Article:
This summer guest contributor Kyle Vansice interned with Thornton Tomasetti in Chicago. He used some of his free time to explore Chicago’s rich architectural history, including works by acclaimed architect Frank Lloyd Wright (see also Desert Design). Kyle is now completing his master’s degree at Iowa State University.
Many people have been captivated by Frank Lloyd Wright and respect his advancement of the prairie style of architecture, an obvious forebear of contemporary architecture. Mr. Wright pioneered sudden and dramatic departures from the design principles of his time, ultimately changing the course of architectural history. However, based on high profile repairs required to some of Wright’s most iconic structures, a structural engineer might wonder whether Mr. Wright’s new philosophy of design was matched with significant improvement in the way building structures are engineered.
I believe the answer is mixed… and subjective. Upon first glance, Wright’s innovations in geometry and plan seem to require a broad new approach to structure. The Prairie Style comprises a horizontal, somewhat sprawling, layout, which exploits the use of the cantilevers and split-levels. The use of such structural elements may seem like evidence that Wright innovated a new engineering to achieve his designs. However, I believe that Mr. Wright more likely stretched the existing construction techniques past their previous limits, possibly to a degree that diminished the factor of safety.
On a recent visit to Wright’s early home and studio in Oak Park, Illinois, I was able to see firsthand his attention to detail. His ability to stretch both space and materiality past convention is partly what made him such a transformative Architect. I tried to imagine what it would have been like to experience Frank Lloyd Wright’s working studio during his most productive years.
It is clear that Wright understood the concept of holistic design as every space is a well-integrated piece of the overall plan. Every element fulfills a definite purpose.
The plan flows congruently from space to space. This leads the occupant to feel as if they are being guided and encouraged to take a certain course through their journey, one that is thoroughly calculated and developed by Wright in order to reveal the true wonder of his design. When entering the home, the first step is one of discontent and curiosity, as you find yourself in a humble entrance room with low ceilings and menial décor. But as you walk up the staircase and step foot on the main floor, the plan brilliantly opens up and widens, and a subtle sense of relief takes over you as you are reassured of Wright’s clever genius
From there, the path is constant and flowing and as you move through the house, you slowly notice the integration of each room with the prior and with the next room you step into. There are subtle differences, but it is clear that Wright understood what took years for the rest of the Architecture community to grasp – that the building program should not be a reckless composition of individual and independent spaces, but rather it should be developed as a homogenous whole with diversity throughout. Unfortunately, Mr. Wright’s genius in architectural design was not matched by his understanding of engineering principles.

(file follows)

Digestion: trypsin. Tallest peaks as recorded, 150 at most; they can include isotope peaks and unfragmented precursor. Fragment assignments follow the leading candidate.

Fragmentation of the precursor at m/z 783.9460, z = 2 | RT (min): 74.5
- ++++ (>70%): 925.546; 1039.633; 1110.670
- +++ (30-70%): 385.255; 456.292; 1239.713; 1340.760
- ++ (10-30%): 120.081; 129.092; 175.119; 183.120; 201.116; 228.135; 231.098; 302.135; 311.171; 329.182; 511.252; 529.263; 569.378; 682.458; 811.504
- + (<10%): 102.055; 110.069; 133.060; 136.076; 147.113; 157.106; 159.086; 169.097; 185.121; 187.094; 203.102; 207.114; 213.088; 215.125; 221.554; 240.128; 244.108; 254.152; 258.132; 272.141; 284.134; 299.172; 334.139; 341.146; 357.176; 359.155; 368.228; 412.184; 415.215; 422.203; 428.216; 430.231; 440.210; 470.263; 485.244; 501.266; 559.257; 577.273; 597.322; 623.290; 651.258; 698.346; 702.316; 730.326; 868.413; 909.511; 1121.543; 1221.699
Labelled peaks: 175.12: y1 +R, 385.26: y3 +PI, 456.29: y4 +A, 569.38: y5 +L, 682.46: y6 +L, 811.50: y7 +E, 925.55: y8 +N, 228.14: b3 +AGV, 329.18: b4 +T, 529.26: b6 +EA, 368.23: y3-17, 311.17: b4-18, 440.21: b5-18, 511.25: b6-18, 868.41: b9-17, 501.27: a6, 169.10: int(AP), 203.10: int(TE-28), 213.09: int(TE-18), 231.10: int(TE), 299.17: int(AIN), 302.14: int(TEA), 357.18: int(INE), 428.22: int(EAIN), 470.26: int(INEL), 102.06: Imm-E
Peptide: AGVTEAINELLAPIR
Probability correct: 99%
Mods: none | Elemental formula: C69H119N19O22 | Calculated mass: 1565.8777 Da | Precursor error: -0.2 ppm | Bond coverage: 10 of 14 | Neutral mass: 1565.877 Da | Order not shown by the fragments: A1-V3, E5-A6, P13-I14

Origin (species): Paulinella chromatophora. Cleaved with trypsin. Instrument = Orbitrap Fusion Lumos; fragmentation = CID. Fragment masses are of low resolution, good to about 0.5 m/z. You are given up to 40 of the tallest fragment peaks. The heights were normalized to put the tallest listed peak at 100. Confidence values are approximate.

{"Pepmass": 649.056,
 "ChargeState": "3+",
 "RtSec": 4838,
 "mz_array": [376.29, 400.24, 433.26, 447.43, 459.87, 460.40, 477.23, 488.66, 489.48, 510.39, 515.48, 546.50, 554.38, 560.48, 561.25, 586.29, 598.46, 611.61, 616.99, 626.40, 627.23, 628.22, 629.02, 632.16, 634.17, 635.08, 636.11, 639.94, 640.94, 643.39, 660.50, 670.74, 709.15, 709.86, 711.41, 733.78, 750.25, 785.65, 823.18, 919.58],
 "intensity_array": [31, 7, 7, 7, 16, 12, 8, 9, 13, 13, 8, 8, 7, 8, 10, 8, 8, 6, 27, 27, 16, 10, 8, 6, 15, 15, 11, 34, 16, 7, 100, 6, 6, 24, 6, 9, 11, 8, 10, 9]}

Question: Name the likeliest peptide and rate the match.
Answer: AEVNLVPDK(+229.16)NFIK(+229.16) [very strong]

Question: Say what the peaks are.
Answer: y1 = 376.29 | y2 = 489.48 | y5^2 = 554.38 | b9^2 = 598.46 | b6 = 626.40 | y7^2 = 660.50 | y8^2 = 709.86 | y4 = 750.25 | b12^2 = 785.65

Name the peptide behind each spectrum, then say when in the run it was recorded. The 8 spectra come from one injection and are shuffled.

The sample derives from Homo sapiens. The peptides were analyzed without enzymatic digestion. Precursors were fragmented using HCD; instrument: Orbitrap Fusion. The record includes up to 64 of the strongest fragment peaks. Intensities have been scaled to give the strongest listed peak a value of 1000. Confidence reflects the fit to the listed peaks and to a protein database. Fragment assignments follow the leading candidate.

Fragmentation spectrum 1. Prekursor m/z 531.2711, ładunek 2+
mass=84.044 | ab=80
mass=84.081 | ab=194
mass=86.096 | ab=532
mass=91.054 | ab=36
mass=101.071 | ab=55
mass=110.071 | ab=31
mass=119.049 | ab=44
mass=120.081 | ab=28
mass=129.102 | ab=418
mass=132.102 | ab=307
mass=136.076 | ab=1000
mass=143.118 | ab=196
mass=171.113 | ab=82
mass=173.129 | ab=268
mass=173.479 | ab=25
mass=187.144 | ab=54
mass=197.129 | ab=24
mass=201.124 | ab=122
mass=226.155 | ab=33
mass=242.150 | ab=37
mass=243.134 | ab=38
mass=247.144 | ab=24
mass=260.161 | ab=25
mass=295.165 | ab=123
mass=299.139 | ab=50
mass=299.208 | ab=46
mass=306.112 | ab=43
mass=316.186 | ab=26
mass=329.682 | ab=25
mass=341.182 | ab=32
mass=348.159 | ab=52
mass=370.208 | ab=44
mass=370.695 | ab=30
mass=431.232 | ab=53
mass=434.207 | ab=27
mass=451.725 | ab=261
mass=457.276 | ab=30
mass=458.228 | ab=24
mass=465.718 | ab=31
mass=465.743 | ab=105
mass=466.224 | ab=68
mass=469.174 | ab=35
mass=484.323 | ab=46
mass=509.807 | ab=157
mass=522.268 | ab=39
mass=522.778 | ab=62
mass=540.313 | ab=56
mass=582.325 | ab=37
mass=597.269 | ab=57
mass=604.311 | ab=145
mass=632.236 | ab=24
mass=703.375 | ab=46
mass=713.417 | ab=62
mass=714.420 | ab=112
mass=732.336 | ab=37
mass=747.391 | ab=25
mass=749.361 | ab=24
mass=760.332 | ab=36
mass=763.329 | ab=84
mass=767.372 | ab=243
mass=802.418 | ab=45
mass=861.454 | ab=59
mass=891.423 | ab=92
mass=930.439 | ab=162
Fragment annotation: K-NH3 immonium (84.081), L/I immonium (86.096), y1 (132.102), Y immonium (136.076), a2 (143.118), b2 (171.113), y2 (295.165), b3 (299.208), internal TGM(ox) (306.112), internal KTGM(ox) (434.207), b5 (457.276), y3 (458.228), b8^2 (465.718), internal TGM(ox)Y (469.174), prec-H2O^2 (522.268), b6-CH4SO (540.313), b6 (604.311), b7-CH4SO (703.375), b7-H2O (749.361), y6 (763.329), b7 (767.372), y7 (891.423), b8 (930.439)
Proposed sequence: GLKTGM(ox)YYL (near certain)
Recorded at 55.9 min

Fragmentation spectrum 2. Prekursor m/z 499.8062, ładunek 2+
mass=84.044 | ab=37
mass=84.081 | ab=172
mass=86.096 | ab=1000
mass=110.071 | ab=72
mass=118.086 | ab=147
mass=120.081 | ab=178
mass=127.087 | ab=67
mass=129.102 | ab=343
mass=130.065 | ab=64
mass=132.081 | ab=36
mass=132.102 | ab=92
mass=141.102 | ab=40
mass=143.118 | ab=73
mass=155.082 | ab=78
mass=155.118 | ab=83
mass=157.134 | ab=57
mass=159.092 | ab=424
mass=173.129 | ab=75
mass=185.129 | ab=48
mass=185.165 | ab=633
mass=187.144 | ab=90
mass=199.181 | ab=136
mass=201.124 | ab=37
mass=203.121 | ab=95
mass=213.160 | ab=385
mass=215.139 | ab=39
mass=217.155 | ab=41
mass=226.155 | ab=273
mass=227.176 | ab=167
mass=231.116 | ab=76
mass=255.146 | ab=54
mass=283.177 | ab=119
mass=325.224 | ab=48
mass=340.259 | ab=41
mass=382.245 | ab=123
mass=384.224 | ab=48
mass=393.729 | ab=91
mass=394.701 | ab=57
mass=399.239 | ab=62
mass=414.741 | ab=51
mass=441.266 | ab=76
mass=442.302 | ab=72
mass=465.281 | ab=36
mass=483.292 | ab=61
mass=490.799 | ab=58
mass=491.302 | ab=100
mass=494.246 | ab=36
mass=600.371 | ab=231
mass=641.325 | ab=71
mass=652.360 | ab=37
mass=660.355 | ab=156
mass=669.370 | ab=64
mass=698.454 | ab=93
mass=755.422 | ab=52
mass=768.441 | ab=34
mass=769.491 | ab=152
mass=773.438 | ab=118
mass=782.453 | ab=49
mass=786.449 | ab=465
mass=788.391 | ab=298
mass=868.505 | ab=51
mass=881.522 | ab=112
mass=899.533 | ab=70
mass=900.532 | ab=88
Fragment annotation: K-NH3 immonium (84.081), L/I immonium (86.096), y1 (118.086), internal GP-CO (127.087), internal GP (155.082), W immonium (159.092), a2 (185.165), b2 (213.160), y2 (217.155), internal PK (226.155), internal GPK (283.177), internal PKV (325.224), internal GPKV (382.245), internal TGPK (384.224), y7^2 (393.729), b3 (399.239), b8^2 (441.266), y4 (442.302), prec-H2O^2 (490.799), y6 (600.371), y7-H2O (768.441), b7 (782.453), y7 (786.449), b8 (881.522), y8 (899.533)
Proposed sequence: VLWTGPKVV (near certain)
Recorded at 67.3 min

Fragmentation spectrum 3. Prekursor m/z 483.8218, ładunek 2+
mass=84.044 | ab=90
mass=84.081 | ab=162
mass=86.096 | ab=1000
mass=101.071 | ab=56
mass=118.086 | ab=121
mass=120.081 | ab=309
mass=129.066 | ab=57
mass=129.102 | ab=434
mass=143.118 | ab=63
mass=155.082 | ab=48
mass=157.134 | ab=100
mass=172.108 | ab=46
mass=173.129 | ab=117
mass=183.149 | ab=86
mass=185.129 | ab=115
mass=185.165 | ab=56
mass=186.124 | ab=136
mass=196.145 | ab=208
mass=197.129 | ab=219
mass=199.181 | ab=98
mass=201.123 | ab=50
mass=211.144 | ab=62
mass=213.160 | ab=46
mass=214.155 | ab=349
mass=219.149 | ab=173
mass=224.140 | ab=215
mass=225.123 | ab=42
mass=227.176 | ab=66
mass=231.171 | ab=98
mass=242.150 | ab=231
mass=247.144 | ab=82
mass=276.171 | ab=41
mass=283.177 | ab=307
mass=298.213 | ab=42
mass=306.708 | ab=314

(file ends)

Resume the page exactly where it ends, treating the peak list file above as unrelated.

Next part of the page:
I believe the engineering behind his designs did not meet the exacting standards typical of a Frank Lloyd Wright space. Mr. Wright believed that the structures of his day were large, bulky, and overly engineered. He felt that it was possible to challenge conventional wisdom and beat back some of the conservatism in structural design. I think it is also true to say that while he knew existing limits were antiquated, he did not fully appreciate the actual physical constraints that his designs surpassed.
The tour guide at Wright’s home and studio told me that most of Mr. Wright’s structures had required significant rehabilitation due to technical deficiencies. The home and studio was no exception.
A good example of the need for structural remediation can be found in Mr. Wright’s riverside masterpiece, Falling Water. The iconic cantilevered portions of the home had at one point deflected close to seven-inches over their fifteen foot span, and analysis of the structure has revealed that the as-built design had placed these cantilevers dangerously close to their failure limits. Post-tensioning was eventually required to restore these portions back to their intended elevation and to prevent the sort of catastrophic collapse deemed inevitable (Tyler Meek, Fallingwater: Restoration and Structural Reinforcement).
Other well-known examples of Wright’s imprudence in engineering include the Guggenheim in New York and Taliesin; both of which encountered significant structural rehabilitation in order to restore serviceability and prevent failure.
This post is certainly a critique of a brilliant man with talents ahead of his time. I believe that Wright’s fierce independence and immense vision led him to create timeless architecture, but they also clouded his engineering judgment. While I wish to emulate his ambition to effect and inspire change, I also recognize that physical limits do exist. Mr. Wright’s designs can, however, serve as useful tools in learning how to push engineering boundaries. Engineering is as much art as it is science. It allows us to understand our world, and thus how we expand and change it. Students of structures, like myself, can learn from Mr. Wright, as our generation will continue his work to define, expand, and change the future of building design.